Michele Neylon is not happy with ICANN. Actually, heâs âangry, frustrated and unhappyâ.
The reason is, âICANN has put us and other European Union based registrars in an utterly ridiculous situation,â Neylon wrote on his Blacknight Solutions blog.
âWe are expected to ask ICANN for permission to comply with Irish and EU data privacy law.
âOr put another way, an Irish company is obliged to jump through hoops with a California based corporation in order to be able to operate within Irish law.â
Itâs a situation that has been brewing for some time Neylon wrote, with discussions with ICANN happening for the last two years.
His company went from being a domain name reseller to an ICANN-accredited registrar to cut out the middleman. And now a new contract has been published, but as he notes âthe new contract has issues if youâre based in the EU.â
âThe central tenet of data privacy law is summed up in Article 6(e) of the European Data Protection Directive 95/46/EC which deals with retention of data (emphasis added):
Â Â Â kept in a form which permits identification of data subjects for no longer than is necessary for the purposes for which the data were collected
âWhich under Irish law is Data Protection (Amendment) Act 2003:
Â Â Â âArticle 4 (e). preserved in a form which permits identification of the data subjects for no longer than is required for the purpose for which those data are storedâ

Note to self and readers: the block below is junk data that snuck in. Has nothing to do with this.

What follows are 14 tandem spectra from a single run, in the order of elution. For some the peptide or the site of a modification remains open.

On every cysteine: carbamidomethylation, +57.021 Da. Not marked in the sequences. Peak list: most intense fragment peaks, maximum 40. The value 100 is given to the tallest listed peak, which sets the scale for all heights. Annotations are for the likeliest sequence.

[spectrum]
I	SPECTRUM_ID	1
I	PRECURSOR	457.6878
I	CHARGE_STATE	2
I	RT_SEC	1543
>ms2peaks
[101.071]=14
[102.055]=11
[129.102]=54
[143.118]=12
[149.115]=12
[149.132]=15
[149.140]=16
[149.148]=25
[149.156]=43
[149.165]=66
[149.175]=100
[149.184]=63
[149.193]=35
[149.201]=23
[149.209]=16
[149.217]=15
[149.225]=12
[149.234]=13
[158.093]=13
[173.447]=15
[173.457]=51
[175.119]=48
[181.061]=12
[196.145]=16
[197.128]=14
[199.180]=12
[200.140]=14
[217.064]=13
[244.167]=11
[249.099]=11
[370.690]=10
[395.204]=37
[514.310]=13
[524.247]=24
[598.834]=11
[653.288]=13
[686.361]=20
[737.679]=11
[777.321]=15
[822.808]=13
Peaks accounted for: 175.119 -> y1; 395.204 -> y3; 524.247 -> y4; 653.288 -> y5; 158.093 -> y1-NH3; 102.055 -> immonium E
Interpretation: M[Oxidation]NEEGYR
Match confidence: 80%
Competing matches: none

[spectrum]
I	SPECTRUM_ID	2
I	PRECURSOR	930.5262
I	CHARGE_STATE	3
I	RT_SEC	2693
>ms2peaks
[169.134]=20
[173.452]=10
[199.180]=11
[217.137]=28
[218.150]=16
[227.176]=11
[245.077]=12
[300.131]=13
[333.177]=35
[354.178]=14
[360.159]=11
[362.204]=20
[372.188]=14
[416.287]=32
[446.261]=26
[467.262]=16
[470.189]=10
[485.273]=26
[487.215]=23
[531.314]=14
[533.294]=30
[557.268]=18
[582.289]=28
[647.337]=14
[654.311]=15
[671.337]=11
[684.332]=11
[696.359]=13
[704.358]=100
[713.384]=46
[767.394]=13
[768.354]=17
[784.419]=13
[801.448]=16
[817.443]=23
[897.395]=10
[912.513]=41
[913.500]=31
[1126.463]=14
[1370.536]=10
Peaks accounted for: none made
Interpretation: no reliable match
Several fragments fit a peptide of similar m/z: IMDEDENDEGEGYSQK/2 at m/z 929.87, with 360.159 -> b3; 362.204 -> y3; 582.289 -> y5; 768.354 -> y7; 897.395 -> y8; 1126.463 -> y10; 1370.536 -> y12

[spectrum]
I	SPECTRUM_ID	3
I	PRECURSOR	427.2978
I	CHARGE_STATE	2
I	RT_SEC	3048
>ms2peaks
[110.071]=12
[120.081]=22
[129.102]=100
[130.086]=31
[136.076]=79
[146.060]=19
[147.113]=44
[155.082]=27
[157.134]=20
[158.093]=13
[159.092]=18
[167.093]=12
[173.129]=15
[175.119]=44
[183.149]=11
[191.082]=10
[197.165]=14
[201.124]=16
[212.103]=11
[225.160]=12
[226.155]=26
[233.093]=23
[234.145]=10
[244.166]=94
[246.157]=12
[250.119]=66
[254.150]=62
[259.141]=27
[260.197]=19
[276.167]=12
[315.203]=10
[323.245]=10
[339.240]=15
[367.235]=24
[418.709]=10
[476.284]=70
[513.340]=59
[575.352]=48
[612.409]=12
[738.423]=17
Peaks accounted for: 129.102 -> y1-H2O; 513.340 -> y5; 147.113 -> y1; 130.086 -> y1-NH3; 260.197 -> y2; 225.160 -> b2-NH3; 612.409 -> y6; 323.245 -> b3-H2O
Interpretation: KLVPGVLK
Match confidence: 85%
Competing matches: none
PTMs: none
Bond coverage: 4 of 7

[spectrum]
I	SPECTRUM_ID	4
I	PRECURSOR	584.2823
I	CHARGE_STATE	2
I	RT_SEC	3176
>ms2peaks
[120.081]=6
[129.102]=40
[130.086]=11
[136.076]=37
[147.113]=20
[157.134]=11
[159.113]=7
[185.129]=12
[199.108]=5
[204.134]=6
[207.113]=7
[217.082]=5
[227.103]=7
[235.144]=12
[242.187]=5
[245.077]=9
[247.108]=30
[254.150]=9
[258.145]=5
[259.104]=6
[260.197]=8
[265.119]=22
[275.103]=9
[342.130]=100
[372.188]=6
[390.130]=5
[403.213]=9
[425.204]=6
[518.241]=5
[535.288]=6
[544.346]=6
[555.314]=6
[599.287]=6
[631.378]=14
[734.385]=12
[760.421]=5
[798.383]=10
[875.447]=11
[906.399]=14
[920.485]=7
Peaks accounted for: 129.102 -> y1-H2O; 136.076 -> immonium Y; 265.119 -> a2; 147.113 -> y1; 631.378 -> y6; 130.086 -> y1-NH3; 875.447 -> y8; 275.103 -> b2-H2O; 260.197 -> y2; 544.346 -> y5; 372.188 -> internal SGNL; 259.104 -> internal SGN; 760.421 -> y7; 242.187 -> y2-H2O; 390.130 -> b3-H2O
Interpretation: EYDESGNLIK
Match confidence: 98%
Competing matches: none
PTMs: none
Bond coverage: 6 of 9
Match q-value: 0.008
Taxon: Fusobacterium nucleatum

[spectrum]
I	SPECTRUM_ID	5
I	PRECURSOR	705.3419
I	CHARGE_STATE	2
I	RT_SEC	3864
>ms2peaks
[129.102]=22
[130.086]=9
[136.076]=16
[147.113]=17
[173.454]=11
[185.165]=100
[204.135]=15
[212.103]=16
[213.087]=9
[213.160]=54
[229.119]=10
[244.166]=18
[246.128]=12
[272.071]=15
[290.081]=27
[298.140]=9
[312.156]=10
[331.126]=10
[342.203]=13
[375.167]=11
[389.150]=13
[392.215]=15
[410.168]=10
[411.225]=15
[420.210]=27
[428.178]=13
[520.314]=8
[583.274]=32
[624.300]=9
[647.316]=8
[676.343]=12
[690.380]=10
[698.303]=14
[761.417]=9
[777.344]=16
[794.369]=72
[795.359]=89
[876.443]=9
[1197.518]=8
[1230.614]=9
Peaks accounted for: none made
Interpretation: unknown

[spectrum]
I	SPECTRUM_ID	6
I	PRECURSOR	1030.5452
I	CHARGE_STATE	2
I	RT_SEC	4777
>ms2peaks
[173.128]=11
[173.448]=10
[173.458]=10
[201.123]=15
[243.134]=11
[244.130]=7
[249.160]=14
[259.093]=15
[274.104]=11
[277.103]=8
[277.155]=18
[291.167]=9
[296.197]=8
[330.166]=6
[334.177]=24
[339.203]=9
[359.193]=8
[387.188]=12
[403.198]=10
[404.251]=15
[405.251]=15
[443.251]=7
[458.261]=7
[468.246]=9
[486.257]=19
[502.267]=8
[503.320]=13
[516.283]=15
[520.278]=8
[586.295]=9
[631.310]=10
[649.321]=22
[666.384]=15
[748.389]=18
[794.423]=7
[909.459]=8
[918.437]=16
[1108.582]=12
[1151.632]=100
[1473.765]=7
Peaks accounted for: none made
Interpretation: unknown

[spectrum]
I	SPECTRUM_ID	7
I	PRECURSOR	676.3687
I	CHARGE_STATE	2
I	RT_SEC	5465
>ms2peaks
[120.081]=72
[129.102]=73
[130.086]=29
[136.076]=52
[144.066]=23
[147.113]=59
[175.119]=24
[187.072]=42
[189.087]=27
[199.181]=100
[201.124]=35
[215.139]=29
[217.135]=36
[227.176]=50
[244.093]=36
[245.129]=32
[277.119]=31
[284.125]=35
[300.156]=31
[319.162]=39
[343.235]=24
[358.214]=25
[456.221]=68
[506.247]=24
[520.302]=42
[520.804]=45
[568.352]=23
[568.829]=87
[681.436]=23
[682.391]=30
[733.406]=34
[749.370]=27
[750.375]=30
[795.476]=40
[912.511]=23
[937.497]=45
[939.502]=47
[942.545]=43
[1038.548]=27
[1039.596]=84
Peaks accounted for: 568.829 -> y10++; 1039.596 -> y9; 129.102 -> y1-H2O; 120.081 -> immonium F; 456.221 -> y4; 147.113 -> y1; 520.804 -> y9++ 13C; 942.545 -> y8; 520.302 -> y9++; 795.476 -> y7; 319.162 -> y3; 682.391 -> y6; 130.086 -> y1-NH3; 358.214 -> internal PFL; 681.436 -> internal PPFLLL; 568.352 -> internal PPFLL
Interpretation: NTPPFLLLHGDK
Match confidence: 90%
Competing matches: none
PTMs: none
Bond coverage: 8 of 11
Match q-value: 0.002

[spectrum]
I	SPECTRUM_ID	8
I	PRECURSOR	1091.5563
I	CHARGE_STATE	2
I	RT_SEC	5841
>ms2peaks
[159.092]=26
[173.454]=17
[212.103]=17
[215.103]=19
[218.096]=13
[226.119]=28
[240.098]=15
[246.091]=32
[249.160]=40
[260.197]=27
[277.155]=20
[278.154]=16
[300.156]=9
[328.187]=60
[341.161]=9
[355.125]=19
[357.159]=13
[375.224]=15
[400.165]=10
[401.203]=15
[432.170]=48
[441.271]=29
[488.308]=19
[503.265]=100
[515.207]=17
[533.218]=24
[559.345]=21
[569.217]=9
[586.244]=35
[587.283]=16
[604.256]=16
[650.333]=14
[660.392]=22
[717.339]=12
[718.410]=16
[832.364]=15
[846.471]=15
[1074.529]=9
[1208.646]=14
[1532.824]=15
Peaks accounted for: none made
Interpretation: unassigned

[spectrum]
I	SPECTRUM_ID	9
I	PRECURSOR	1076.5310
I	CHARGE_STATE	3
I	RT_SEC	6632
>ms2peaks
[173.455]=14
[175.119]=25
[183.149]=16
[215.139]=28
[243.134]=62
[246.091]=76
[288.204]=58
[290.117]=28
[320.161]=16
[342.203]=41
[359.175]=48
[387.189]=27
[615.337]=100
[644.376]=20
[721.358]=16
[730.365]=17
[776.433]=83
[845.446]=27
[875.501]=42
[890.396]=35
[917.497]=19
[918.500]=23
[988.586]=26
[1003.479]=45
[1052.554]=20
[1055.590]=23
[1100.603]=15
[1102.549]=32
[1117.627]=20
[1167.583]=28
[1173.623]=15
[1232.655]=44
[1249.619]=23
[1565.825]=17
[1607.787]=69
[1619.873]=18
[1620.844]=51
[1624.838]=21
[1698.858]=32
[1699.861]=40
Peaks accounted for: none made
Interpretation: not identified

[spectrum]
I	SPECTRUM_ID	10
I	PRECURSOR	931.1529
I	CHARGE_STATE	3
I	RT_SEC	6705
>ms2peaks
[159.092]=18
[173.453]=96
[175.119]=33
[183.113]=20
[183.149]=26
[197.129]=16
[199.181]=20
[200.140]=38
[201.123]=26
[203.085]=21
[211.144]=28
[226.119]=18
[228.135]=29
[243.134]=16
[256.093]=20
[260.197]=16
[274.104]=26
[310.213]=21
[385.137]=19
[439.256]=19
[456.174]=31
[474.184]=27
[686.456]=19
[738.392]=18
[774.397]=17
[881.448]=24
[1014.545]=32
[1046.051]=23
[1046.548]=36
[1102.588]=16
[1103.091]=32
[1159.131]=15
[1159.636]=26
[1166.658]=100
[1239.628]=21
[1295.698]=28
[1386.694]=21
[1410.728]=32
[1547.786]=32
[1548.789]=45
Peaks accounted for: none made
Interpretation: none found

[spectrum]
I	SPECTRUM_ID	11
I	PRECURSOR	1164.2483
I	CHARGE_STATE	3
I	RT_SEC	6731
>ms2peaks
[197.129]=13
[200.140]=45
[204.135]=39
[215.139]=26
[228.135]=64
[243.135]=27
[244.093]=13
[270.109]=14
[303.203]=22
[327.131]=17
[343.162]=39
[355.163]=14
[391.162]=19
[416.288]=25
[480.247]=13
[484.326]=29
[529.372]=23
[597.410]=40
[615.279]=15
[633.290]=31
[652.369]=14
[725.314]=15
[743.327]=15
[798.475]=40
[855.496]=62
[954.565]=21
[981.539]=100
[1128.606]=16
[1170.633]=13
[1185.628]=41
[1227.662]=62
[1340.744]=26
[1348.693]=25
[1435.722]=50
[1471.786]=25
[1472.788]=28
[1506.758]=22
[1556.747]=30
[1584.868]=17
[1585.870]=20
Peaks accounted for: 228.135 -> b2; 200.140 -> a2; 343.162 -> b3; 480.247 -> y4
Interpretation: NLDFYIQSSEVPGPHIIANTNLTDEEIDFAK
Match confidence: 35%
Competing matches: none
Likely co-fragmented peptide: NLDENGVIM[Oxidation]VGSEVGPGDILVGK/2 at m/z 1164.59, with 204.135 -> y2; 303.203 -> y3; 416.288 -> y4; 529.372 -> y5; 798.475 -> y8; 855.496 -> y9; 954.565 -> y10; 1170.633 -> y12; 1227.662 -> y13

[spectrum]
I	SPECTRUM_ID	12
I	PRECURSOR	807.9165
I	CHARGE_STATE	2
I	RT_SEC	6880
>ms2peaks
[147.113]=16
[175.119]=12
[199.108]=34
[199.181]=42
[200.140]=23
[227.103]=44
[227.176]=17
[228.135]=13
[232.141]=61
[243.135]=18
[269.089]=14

âHowever ICANN explicitly demands that registrars retain the data for way longer.â
Neylonâs problem is that the period of time ICANN want the data to be held is âsimply too longâ.
To seek some clarification, Neylon reached out to Irelandâs Data Protection Commissioner, and they advised, in short, âwithout any rationale for the data being held for so long they had issues with itâ.
The EU also has problems with the requirement. Neylon writes the âEuropean Union, has written to ICANN on several occasions telling them clearly that the 2013 RAA is not compatible with EU law.
âThey also made it very clear that they didnât think it was reasonable to ask every EU based ICANN accredited registrar to jump through hoops to get an exemption to the clauses.â
And then he asks âWhat did ICANN do about it? Short answer â nothing.â
In his posting, Neylon finds it problematical that ICANN doesnât understand law.
To read the post in full, see blog.blacknight.com/blow-fuse.html.